Monthly Archives: November 2012

Down the Tar Road and Through the Town, To Gogo’s House We Go

“… the driver knows the way, to steer the taxi to the village off of the sand-paved road.” I think that’s how that tune goes, right? Anyway, as I post this Thanksgiving edition, I realize my choice of food for tonight’s dinner may reflect the wrong holiday: pork sausage slow cooked in sauerkraut. I’m reminded of a phrase from one of my favorite holiday films: “You do what you do, I do what I do.” Anyway, even though I am seven hours ahead of America’s east coast, I am days ahead for celebrating Thanksgiving …

Last weekend, I celebrated Thanksgiving as traditionally as possible. My friend and fellow volunteer, Briana – and her host family – were so gracious to host seven PCVs and our German volunteer friend, Franzi for a pre-thanksgiving dinner this past Saturday afternoon. Briana’s site is in a village that isn’t too far away from mine. Since I was eager to help with the cooking, I met her in town at the grocery store on Friday after school.

The walk to town was particularly sweaty, considering the temperature (remember that it is summertime here), humidity (remember where we are on a map), and amount of weight I was lugging: clothes, toiletries, and sleeping bag for the weekend, plus the makings of a green bean casserole and three dozen freshly baked chocolate chip cookies. I knew it would be some time before I would be eating dinner, so I grabbed a couple of hard-boiled eggs from the fridge to eat on the way.

When I got to town, my shirt was thoroughly soaked with sweat. I dropped my bags at the parcel counter (a small room that serves as a baggage check, that is common at stores here, as many people don’t have a car to lock up their belongings in while they shop), and I went inside to find Briana.

As per usual, there were folks inside the store that I knew. Today it was one of my colleagues from the school: Intermediate Phase (that means “middle school”) teacher and village neighbor, MK. She was there with her eldest daughter, whom I hadn’t met before (and promptly forgot her name). I’m sure my sweaty, huffing-and-puffing appearance left an impression.

I told them I was looking for another volunteer, but they said they hadn’t seen her. (We do sort of stand out due to the color of our skin, but as it was a Friday afternoon and it is officially tourist season, there were more white people roaming around the store than I am accustomed to.) After I bid them a nice weekend, I quickly found B in the dry soup mix section. (By the way, all soup mixes around here are dry. There are no cans of soup, condensed or otherwise.)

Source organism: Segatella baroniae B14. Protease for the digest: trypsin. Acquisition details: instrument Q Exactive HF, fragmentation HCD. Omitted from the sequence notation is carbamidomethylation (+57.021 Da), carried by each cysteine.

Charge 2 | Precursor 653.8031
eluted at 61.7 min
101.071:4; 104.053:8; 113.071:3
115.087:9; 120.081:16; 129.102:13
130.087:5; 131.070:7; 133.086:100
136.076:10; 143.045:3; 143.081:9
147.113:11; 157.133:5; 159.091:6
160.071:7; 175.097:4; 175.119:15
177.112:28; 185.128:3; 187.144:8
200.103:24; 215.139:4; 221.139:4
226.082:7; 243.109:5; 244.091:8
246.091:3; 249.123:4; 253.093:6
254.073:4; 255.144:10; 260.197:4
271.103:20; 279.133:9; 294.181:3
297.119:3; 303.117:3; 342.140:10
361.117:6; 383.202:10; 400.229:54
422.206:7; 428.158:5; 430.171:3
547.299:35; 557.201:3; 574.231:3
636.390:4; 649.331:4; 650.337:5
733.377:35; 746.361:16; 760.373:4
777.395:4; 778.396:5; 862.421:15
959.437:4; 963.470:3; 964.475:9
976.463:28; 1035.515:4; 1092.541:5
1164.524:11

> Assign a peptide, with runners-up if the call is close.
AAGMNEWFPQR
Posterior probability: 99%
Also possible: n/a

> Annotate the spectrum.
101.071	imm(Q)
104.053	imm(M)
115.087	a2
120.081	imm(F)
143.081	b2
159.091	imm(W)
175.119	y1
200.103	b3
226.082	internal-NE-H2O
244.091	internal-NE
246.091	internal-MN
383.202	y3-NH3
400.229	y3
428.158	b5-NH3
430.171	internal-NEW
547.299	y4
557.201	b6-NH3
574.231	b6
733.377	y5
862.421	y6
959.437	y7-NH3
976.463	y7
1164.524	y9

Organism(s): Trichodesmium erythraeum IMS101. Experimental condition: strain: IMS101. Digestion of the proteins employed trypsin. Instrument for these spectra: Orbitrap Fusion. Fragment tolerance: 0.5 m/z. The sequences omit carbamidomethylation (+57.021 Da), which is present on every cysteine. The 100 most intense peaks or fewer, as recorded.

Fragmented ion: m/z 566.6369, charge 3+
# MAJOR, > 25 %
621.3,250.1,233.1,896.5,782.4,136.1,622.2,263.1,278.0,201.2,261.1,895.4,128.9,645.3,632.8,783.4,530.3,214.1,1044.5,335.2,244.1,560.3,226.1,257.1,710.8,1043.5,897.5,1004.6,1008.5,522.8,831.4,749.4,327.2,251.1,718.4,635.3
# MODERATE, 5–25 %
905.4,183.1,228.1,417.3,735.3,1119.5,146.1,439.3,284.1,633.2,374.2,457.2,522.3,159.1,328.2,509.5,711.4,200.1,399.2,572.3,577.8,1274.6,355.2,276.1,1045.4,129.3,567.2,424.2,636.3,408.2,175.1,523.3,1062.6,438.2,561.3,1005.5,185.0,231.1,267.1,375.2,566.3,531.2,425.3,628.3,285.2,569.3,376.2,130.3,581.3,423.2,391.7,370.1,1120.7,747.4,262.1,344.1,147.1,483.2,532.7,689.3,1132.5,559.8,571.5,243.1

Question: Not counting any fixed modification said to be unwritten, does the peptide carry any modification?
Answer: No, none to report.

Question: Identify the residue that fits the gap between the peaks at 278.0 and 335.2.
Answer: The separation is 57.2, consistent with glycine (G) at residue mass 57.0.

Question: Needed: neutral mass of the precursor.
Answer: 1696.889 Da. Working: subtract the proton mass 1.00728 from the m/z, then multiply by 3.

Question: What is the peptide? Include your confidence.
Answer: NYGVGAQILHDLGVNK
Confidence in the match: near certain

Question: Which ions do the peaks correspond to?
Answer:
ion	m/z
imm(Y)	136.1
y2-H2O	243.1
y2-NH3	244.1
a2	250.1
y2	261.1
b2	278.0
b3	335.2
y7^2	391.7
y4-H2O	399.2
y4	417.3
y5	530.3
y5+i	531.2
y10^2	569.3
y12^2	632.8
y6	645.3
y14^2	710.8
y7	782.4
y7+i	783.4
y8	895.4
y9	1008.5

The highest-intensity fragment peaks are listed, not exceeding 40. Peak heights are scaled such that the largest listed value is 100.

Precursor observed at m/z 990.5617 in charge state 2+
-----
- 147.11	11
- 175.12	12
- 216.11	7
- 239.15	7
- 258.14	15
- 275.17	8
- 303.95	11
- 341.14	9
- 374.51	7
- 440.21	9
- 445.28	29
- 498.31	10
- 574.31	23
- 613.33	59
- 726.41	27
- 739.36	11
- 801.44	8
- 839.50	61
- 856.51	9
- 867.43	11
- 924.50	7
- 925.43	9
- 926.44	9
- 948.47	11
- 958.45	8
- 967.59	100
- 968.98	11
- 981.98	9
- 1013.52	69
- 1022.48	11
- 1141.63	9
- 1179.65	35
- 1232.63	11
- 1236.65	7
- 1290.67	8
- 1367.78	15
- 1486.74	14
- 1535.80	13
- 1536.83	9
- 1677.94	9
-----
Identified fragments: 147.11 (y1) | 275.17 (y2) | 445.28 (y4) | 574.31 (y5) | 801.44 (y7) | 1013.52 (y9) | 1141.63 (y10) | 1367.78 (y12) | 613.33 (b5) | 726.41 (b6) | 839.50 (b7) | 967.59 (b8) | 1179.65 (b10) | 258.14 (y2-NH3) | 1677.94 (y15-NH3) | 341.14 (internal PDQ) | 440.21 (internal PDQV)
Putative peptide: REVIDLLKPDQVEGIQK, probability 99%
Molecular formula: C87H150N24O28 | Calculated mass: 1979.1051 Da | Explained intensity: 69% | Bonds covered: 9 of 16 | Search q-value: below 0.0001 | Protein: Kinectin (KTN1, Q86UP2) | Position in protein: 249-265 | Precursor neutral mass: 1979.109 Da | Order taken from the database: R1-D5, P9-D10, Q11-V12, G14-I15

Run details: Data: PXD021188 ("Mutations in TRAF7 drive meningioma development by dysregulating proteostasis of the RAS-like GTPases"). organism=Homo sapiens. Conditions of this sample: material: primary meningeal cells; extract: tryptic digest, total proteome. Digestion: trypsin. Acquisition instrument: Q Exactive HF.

We took our time crossing items off of her list. Since Turkey wasn’t available, we had to settle for four whole chickens. (We were cooking for 18 people, after all.) We went through the checkout, loaded up her big, zippered grocery bag, and made our way out of the store, around the back to the parcel counter.

I normally tip the people who attend the parcel counters one to two rand (a whopping 12 to 25 cents USD), though I’m not sure it is customary in this culture. It must be a very boring and thankless job, and I figure it can’t hurt for them to remember me and take extra care with my things. But today, in addition to the money, she got to sample an all-American culinary delight: chocolate chip cookies made less than 24 hours earlier using the famous Nestle’ Toll House recipe. I don’t think her face was capable of smiling any larger.

We carried B’s huge grocery bag – each of us holding one of the handles – as we walked to the taxi rank, just a short distance down the street. She quickly found her taxi driver. Naturally, we were waiting for more passengers before we could leave, so she took the opportunity of the additional time to pick up a few more fresh vegetables from the vendors on the street. I guarded the loot.

While I was waiting, Shawn – another of the local PCVs – saw me and ran over to chat. He explained that in hindsight he wished he would have done what I was doing and stayed Friday night at B’s, too. His village is further away from town than Briana’s, and it would have saved him a trip the next day. We discussed the latest Peace Corps gossip and how we were excited to be eating a real Thanksgiving meal. B came back with some spinach and a couple of cans of cool drink (the South African name for soda or pop), and Shawn was on his way. Soon, we and our taxi headed out of town.